Embraer’s capacity to build more highly-sophisticated drone prototypes has greatly expanded in recent years due to healthy infusions of technology and capital. AEL Sistemas, Embraer’s joint venture with Avibras and Elbit, has rolled out not only the Hermes drones, but also the Harpia UAV, a surveillance drone designed to compete with the popular Heron model made by Elbit’s Israeli rival, IAI.
Not to be outdone, following this year’s LAAD, IAI acquired minority holding in the Avionics Services in 2014, as part of its strategic investment in the Brazilian defense market. Together, the two companies are developing the Caçador (Portuguese for hunter), a long endurance UAV designed for the rigors of patrolling Brazil’s vast Amazon rain forest.
Mega-events like the World Cup and Olympics have also been a bonanza for Israeli UAV makers and their Brazilian partners. All told, Brazil spent between US$850 and US$900 billion on high-tech security equipment for the 2014 World Cup, and at least US$350 million went toward a multi-stage contract to purchase fourteen IAI drones and accompanying equipment. And last October, IAI announced that it had won a $2.2 billion contract for security at the 2016 Rio Olympics.
Not everyone is happy, however, with the increasingly cozy relationship between Israeli and Brazilian UAV companies. Only last month, the Rousseff administration publicly denied the existence of the Olympics security contract with IAI after labor and left-wing social movements raised complaints about the company’s troubling history of dealing arms to Central American paramilitary and counterinsurgency groups, including IAI’s founder Al Schwimmer’s role as middleman in the infamous Iran-Contra Affair. If the contract does materialize, however, IAI would join other major private-sector telecom and security companies that make up the Consorcio Brasil Seguro— the consortium responsible for security at mega events—in their effort to maximize the surveillance capacity of the existing drone fleet.
The possible uses of UAVs are endless, Alejandro Sánchez reminded us during our phone interview. Indeed, drones are already being put to use for many civilian purposes, including scouting for archaeological remains in the Amazon, irrigating crops in the arid northeast region, and surveying infrastructure in far-flung Brazilian states.
The Brazilian military and law enforcement have also embraced UAVs as versatile and cost-efficient mechanisms for surveillance. The use of drones for patrolling the country’s border, which spans nearly 10,500 miles and touches every South American country except Chile and Ecuador, has received massive national media attention. And Rousseff’s government has repeatedly held up UAVs as critical for national security, as well as Brazil’s growing aspirations to regional military dominance. Thus far, Brazil has tread lightly with its use of drones in surveillance, anti-smuggling, and counter-terrorism missions that cross its borders, especially for missions that involve the sensitive tri-border region where Brazil, Paraguay, and Uruguay meet. As a gesture of transparency and good will, Rousseff has insisted on adding code-of-conduct provisos to any bilateral agreement for drone surveillance. These agreements set basic standards for prior notification of cross-border flights, types of surveillance carried out, and data-sharing between Brazil and the neighboring country in question.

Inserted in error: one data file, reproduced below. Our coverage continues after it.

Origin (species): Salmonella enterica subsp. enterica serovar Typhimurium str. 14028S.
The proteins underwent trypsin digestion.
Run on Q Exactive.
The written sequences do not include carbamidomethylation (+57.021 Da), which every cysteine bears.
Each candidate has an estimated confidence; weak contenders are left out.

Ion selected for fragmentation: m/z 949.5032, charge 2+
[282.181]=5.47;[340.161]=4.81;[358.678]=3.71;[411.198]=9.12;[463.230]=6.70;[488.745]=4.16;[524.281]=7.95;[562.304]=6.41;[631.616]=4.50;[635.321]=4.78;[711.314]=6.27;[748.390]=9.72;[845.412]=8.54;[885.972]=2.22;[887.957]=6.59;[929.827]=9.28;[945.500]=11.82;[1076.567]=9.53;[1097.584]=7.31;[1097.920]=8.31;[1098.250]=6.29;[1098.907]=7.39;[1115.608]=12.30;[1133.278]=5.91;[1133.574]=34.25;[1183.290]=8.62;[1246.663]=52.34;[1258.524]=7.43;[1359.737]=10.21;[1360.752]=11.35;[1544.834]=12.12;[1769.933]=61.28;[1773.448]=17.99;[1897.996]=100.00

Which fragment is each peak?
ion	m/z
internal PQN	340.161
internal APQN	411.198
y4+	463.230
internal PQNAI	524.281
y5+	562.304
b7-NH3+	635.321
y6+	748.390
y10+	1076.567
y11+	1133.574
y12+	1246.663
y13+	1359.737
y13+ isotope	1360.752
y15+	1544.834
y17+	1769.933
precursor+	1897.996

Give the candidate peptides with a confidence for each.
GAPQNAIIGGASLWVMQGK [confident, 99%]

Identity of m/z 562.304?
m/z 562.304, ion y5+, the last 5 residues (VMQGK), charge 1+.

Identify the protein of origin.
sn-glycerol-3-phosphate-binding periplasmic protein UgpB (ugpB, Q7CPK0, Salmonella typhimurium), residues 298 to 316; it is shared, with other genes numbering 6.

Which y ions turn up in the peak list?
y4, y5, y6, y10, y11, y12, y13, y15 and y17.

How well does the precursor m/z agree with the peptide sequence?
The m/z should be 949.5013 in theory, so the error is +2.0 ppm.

Such gestures seem to be paying off. Following the 2008 expulsion of the U.S. Drug Enforcement Agency from Bolivia’s coca-growing regions under allegations of espionage, Bolivian President inked an agreement with the Brazilian Air Force to begin cross-border UAV patrols. Hailed by both governments as a victory in regional cooperation in the on-going war on drugs, Bolivian law enforcement credited Brazil’s Heron I drones with spotting 240 jungle cocaine labs which narcotics agents were able to later destroy during a single month in 2012.
While the use of drones for border security and regional surveillance is a cause celebre for the Brazilian government, information about the use of UAVs in urban areas is much harder to come by. It is difficult to tell whether this is because the military is reluctant to use potentially invasive surveillance technology in densely populated areas or whether they are concealing the activities of urban UAV programs.
Nonetheless, there is some evidence that the use of drones is gaining traction among law enforcement agencies responsible for urban security. As early as 2012, Rio’s elite military police force, known by the acronym BOPE, began using UAVs for surveillance, according to the online trade magazine Piloto Policial. In the days before the World Cup opening in June 2014, Bloomberg News also reported the first confirmed instance of a UAV used in urban special operations, when the Israeli-made Heron drone’s heat sensors helped the federal police track a top drug kingpin, Little P, into the heart of Rio’s Complexo da Mare favela.